Home Forums

    • Forum
    • Topics
    • Posts
    • Last Post

Travel trend 2020: Mekong River cruises are booming — here’s why

Mekong River cruises are booming, particularly in Cambodia and Vietnam. In 2020, at least 10 river boats — some quite luxurious — will cruise the lush and navigable lower Mekong. In 2003, he began offering cruises on the lower Mekong, and in 2015 to Vietnam’s Red River and the upper Mekong in Laos and China. The 48-passenger Mekong Pandaw. Two boats do seven-night cruises on the lower Mekong — the 48-passenger Mekong Pandaw and the 56-passenger Tonle Pandaw — starting at $2,596.50 per person, wh


Mekong River cruises are booming, particularly in Cambodia and Vietnam.
In 2020, at least 10 river boats — some quite luxurious — will cruise the lush and navigable lower Mekong.
In 2003, he began offering cruises on the lower Mekong, and in 2015 to Vietnam’s Red River and the upper Mekong in Laos and China.
The 48-passenger Mekong Pandaw.
Two boats do seven-night cruises on the lower Mekong — the 48-passenger Mekong Pandaw and the 56-passenger Tonle Pandaw — starting at $2,596.50 per person, wh
Travel trend 2020: Mekong River cruises are booming — here’s why Cached Page below :
Company: cnbc, Activity: cnbc, Date: 2019-12-30  Authors: heidi sarna
Keywords: news, cnbc, companies, person, meals, scenic, travel, mekong, getty, cruises, heres, booming, local, pandaw, river, boats, 2020, trend


Travel trend 2020: Mekong River cruises are booming — here's why

Mekong River cruises are booming, particularly in Cambodia and Vietnam. In 2020, at least 10 river boats — some quite luxurious — will cruise the lush and navigable lower Mekong. Most resemble the river boats of Europe, staffed with chefs who prepare authentic regional fare and local guides who share cultural histories as well as personal stories.

Why go by water?

Cruising the Mekong — one of Asia’s longest rivers — is a safe, convenient and pampered way to explore the region. “I loved the idea of a Mekong River cruise because having no familiarity with Southeast Asia, I found it less intimidating to be on a cruise,” says traveler, Julia Steinmetz, who cruised with Scenic Luxury Cruises & Tours in late 2018.

A coconut plantation in Vietnam’s Mekong Delta. Cuongvnd | Getty Images

River cruises typically offer one or two daily excursions, such as village walks, temple and monastery visits, and workshops to see how traditional trades are plied. Transport is often by local sampan or tuk-tuks, affording a close-up peek into rural life along the Mekong’s tributaries. “Our guests’ best souvenirs come from interacting with the local communities — for example, enjoying an ox cart tour and visiting local silk-making facilities or bustling fish and insect markets,” says Kristin Karst, executive vice president and co-owner of AmaWaterways river cruises.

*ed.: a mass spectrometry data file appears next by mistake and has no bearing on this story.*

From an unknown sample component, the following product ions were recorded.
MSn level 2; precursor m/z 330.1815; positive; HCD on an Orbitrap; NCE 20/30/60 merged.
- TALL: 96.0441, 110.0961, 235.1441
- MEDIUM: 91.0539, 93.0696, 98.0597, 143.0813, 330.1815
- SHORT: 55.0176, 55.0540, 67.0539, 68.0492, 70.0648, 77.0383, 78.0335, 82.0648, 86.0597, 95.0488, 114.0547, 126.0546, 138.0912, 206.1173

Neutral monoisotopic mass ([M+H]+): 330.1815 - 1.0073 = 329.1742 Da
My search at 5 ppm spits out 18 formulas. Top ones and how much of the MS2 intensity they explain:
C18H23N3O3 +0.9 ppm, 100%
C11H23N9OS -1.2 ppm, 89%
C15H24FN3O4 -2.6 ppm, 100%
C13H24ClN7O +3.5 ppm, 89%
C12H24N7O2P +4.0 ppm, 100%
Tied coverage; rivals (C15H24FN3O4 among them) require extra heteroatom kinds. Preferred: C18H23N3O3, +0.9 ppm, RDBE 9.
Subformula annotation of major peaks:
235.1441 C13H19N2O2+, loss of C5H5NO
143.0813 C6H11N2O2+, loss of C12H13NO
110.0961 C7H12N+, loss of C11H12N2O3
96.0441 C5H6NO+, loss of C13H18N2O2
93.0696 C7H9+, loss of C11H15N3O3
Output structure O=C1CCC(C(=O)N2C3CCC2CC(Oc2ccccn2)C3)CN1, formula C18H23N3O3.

One of the longest rivers in Asia, the Mekong is more more than 2,700 miles long. Sangkhomhungkhunthod | Getty Images

A day is typically spent docked at Cambodia’s bustling capital city of Phnom Penh to see the gilded royal palace, vestiges of French colonial architecture and the city’s sprawling markets. Others focus on Phnom Penh’s dark history during the brutal Khmer Rouge regime, paying a visit to the haunting Tuol Sleng Genocide Museum and the Killing Fields.

Traditional cruises

One company stands apart with its traditional-style boats that pioneered river cruising in Southeast Asia. For some 25 years, Pandaw has offered in-depth, exploratory adventures on beautifully rustic open-deck boats built to resemble the Irrawaddy flotilla paddle steamers that cruised the river more than a century ago. Scotsman and Burma scholar Paul Strachan launched a river boat on Burma’s Irrawaddy River in 1995, and so Pandaw was born. In 2003, he began offering cruises on the lower Mekong, and in 2015 to Vietnam’s Red River and the upper Mekong in Laos and China.

The 48-passenger Mekong Pandaw. Courtesy of Pandaw

Pandaw’s fleet of 17 nearly identical two-and three-deck boats carry from 10 to 60 passengers and are made of teak and hardwoods with brass detailing. The expansive and breezy outdoor space invites passengers to soak up life on the river. Two boats do seven-night cruises on the lower Mekong — the 48-passenger Mekong Pandaw and the 56-passenger Tonle Pandaw — starting at $2,596.50 per person, which includes all meals and excursions. Both carry bicycles and offer massage services. For a shorter option, the 60-passenger Indochina Pandaw offers three-night cruises between Ho Chi Minh and Phnom Penh, starting at $1,125 per person.

Luxury cruises

If your idea of adventure is returning from a fascinating but sweaty day of touring to a posh cocoon for a massage and soak in the pool, while a waiter trots over your favorite libation (included in the fare), then consider the all-suite 68-passenger Scenic Spirit. Debuting in 2016, the elegant river boat has a five-star-hotel vibe and emphasizes dining, with elaborate lunch buffets, multi-course dinners and a generous choice of wines. The boat also boasts a gym, plus a roomy spa with sauna and steam room.

The deluxe suite on the Scenic Spirit. Courtesy of Scenic